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Make America Great Again?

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Make America Great Again?

Dashiell Yarnold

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The presidential elections in November are approaching quickly. In 2016, we have witnessed one of the most bizarre lineups of candidates in political history. On the left we have a self-proclaimed socialist as well as a former first lady who is the sole target in a criminal investigation by the FBI. On the right, we had a neurosurgeon, a failed Fortune 500 CEO, and a governor of Florida from one of the most talked-about political dynasties. But the most farcical candidate goes by the name of Donald Trump, reality TV star, billionaire, and former Democrat who accumulated the majority of his wealth through the licensing of his own last name. Trump provides comic relief during the political debates and pisses off massive religious and ethnic groups on a monthly basis, but is he capable of running our country?

The majority of his supporters, a surprisingly broad group of individuals, would say yes without hesitation. These supporters are either vastly ignorant and racist, or extremely educated and conservative. They insist his success in business could easily be parlayed into a successful presidency, as running the government would require similar leadership skills as being a CEO. But the majority of his critics say he would take a similar approach to running our country as Hitler did in early 20th century Germany. In my opinion: both groups are correct.

Trump, whether you have the guts to admit it or not, is far from an idiot. His success in the polls and his ability to beat down candidates with far more political experience is of evidentiary value. But the reason for his success is entirely predicated on his ability to communicate with a body of extremely uneducated voters. Trump understands the majority of his demographic with the precision of a skilled samurai. He understands what they value and what they hope to see in a candidate. Typically, Republican voters stand with candidates with an appreciation for a strong military, securer borders, and faith in free(er) markets. It is to the best of my understanding that all of the comments he’s made about border security, minorities, women, and even the conversational techniques he utilizes in interviews are all a genius fabrication. His own beliefs do not mirror what he is proposing publicly, nor what appear in news headlines.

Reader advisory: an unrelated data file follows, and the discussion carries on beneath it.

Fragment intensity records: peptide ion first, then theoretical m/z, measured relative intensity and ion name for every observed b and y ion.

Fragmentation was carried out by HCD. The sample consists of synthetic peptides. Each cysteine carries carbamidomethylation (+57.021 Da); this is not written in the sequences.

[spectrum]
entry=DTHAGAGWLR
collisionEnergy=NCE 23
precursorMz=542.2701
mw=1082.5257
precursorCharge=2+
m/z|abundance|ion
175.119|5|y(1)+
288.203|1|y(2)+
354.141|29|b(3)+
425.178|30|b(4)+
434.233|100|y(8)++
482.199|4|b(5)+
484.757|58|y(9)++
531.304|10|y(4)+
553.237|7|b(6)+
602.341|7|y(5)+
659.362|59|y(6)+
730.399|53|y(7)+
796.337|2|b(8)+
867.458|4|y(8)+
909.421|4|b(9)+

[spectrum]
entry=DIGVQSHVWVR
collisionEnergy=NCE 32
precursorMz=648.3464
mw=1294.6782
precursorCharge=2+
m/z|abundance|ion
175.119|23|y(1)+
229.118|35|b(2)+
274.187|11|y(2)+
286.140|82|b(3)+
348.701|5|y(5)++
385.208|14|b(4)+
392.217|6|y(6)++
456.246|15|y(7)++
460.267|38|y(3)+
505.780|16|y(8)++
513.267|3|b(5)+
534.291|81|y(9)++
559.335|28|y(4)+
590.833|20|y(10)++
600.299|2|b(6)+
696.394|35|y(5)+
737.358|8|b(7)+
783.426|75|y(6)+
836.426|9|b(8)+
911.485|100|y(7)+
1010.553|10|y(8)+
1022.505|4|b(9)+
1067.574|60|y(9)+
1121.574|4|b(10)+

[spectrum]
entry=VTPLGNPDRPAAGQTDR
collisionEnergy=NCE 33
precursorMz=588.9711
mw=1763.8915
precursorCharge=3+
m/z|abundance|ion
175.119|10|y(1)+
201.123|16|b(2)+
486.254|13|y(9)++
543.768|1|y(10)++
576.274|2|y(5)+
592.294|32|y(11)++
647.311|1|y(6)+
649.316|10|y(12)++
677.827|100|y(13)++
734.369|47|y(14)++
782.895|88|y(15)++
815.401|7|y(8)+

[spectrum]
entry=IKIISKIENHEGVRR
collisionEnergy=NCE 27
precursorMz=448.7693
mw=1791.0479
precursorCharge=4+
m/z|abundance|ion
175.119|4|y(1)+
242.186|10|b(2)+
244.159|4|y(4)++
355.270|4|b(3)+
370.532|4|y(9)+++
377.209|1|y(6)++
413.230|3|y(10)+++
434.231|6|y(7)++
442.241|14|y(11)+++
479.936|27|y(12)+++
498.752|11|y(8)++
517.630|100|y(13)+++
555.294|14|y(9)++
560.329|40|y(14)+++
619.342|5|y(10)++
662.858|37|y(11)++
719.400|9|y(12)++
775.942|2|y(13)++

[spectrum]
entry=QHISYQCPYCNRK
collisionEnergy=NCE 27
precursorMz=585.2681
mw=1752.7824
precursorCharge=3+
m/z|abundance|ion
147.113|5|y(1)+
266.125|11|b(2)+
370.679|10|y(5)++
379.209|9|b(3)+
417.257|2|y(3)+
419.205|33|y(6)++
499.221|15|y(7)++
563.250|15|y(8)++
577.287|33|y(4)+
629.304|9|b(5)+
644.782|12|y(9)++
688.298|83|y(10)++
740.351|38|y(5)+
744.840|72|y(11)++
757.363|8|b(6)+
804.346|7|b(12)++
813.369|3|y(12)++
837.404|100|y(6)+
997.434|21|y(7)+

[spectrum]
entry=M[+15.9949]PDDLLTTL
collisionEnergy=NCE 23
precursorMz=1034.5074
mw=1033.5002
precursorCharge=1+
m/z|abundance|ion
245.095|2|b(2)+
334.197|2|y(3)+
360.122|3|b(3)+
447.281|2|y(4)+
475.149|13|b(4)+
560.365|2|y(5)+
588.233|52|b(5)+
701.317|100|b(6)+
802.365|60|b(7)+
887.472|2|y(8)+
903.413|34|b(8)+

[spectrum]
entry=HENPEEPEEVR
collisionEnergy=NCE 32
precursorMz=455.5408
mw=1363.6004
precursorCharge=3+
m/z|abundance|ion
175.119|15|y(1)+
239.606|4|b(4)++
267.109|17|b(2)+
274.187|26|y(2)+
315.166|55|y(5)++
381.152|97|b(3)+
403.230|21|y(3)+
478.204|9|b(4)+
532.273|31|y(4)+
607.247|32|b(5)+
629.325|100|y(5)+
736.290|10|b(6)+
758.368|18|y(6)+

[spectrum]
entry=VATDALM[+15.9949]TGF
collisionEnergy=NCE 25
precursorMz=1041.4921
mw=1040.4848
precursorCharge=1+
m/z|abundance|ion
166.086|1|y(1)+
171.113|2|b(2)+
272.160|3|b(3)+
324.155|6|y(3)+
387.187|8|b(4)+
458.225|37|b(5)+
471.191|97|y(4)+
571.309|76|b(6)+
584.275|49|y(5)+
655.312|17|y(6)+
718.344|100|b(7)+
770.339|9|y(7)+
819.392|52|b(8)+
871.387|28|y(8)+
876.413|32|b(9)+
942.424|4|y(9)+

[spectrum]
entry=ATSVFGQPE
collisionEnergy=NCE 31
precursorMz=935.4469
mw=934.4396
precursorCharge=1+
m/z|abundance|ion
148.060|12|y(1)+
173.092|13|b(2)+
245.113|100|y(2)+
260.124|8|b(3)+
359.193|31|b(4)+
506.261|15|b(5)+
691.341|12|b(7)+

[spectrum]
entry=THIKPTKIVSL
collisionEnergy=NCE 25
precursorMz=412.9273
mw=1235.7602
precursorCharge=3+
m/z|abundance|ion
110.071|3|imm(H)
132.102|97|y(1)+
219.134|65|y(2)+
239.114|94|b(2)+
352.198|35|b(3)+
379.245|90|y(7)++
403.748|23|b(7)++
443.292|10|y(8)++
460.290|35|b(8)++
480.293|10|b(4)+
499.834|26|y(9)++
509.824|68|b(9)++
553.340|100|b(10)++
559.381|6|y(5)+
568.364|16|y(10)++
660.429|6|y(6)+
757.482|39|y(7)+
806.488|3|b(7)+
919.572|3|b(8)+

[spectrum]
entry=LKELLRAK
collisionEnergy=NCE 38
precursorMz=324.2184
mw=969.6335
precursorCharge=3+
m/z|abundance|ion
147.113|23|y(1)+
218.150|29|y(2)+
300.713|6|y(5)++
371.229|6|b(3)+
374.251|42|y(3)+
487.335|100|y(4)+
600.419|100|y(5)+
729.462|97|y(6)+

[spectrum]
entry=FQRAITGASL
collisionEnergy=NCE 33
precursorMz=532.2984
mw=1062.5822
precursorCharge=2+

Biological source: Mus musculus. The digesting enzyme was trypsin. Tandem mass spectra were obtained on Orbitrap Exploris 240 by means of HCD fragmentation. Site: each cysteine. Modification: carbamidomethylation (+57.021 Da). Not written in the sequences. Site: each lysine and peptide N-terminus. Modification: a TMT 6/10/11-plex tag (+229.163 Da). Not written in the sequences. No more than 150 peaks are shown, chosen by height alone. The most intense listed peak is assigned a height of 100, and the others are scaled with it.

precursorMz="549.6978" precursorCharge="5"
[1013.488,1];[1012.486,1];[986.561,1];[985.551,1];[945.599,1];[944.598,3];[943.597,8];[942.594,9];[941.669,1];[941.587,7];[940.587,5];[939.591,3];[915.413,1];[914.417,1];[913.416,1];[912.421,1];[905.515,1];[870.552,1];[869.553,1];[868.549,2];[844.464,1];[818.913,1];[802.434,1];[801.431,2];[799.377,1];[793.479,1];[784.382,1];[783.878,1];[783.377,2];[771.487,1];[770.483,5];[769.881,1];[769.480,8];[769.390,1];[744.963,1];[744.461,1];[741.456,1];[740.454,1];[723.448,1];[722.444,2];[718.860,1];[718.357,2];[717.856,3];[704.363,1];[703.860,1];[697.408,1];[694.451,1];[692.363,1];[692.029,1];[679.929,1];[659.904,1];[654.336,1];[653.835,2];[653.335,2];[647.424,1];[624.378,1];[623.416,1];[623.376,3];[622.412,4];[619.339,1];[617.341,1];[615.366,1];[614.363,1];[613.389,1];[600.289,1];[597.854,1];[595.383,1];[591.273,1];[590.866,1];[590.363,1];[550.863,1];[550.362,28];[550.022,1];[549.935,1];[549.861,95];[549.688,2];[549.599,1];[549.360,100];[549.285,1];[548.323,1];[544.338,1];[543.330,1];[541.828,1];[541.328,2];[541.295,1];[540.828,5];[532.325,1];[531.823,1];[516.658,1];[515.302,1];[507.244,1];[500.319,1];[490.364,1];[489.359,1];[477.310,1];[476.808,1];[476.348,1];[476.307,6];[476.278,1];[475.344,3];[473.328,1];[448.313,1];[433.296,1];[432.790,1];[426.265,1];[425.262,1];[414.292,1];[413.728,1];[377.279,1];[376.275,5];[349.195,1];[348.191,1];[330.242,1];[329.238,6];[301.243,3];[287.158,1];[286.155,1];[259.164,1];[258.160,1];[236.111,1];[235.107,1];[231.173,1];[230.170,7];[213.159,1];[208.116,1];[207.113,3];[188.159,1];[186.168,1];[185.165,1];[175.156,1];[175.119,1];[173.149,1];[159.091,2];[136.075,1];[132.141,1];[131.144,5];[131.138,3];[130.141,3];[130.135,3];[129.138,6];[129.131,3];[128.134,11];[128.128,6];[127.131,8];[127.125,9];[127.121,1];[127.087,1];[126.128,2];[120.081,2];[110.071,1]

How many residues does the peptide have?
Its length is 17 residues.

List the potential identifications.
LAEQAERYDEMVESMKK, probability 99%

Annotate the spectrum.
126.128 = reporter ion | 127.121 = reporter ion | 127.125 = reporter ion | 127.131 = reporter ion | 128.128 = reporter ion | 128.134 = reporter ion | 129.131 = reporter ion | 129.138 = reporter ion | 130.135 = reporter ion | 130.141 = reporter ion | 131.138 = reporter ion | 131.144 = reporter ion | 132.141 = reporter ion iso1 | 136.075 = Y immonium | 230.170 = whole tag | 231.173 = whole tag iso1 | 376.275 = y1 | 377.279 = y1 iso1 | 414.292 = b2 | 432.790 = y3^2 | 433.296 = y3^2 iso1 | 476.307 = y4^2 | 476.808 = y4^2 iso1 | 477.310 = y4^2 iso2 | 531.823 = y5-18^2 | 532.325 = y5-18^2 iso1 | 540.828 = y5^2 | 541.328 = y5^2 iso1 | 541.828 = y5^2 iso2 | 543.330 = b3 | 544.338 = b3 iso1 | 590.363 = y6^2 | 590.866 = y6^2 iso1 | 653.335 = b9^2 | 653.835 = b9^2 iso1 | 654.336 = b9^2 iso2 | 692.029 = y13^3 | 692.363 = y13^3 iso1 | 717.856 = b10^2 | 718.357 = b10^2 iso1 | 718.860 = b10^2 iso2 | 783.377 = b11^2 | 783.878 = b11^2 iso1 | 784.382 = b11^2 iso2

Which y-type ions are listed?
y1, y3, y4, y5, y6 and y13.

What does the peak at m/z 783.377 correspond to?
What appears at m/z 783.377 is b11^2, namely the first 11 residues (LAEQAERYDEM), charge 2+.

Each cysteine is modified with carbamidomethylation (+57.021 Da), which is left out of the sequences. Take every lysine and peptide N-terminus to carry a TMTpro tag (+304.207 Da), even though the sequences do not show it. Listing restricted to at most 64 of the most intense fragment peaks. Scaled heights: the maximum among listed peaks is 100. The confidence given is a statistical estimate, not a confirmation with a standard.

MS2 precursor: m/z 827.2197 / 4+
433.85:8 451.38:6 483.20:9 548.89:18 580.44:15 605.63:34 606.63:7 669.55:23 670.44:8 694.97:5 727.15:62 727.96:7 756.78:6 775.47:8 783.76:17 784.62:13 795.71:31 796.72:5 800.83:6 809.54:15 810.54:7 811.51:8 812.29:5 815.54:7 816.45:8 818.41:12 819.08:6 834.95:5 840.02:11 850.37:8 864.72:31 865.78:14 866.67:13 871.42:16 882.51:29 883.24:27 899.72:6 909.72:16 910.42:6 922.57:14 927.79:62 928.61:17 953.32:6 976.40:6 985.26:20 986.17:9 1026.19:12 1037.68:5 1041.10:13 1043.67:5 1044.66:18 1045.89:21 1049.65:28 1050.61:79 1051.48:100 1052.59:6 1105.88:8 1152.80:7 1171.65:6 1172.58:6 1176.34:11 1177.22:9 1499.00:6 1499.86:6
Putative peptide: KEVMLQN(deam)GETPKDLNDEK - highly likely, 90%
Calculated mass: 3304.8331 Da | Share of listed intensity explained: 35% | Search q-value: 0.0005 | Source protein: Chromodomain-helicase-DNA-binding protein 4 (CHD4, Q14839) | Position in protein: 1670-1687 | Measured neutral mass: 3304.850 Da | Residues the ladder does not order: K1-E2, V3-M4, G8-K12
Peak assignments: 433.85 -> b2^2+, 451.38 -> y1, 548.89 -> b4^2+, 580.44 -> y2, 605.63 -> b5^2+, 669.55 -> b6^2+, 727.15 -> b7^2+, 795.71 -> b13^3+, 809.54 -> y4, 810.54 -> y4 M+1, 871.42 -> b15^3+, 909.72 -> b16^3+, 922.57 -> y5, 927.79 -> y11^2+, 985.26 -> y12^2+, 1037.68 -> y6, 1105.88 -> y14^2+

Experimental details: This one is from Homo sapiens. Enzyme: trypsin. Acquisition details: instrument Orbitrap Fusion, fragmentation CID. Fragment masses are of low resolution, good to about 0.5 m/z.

In fact, I would go so far as to say that “The Donald” one is probably a flaming Democrat. Strategically taking into account the fact that Hillary Clinton would have beaten him in a Democratic primary, he chose the next best option, the Republican nomination. The GOP would be much easier to secure, as long as he followed the principles which the party tends to adore. Trump, a seemingly atheist man, began proclaiming his love for the Bible early in the presidential race. When asked to cite one of his favorite verses during an interview, he responded with, “All of them.”

Trump’s critics have quickly noted his similarities to Hitler, which, while seemingly comical, should still be taken seriously. He is approaching the presidency as a strong leader who is willing to bring great change into a country whose leaders, his supporters believe, have failed them. Obama clearly lacked the ability to achieve compromise between conservatives and liberals. After numerous attempts at unity, usually through executive order, he essentially stopped trying. Instead, he hit the golf course, approximately 55 times in 2015 alone. Although an admirable decision, it didn’t do much that would improve things in the United States. Trump is taking an alternative approach. He claims that if he can’t reach a compromise, he will bully Democrats and Republicans into agreeing on decisions, a non-democratic way to handle the presidency, hence the fascist comparisons. Hitler’s voter base was in a similar situation. Germany was experiencing great economic downturn due to strangulatory reparations imposed by the United Nations after World War II. Germans hoped for a candidate who could bring any form of positive change. While Hitler was far more eloquent a speaker than Trump, they both used public rallies and big promises of change to motivate their supporters. What Trump’s critics don’t take into account is the possibility that what he is saying and how he is acting might differ from his personal beliefs, ones he would later practice in office. Trump is a master of public relations, and anyone who is experienced in PR understands how to properly market a product. Trump has begun to market his favorite product, himself, an entity far different from real estate.

In conclusion, Trump has brought more entertainment to the election than he has a valid candidacy. Despite all of that, if he were to win the presidency, I am interested in seeing how the views he expressed during his campaign compare to the decisions he actually makes. The downsides of electing a public relations guru is that we won’t know when he’s being honest with the American people, a concern also expressed by many voters when discussing a Clinton presidency. I am perfectly supportive of the notion that Trump will attempt to strong-arm the legislative branch into getting what he wants. I just hope for oursake, that what he wants is beneficial for America.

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Make America Great Again?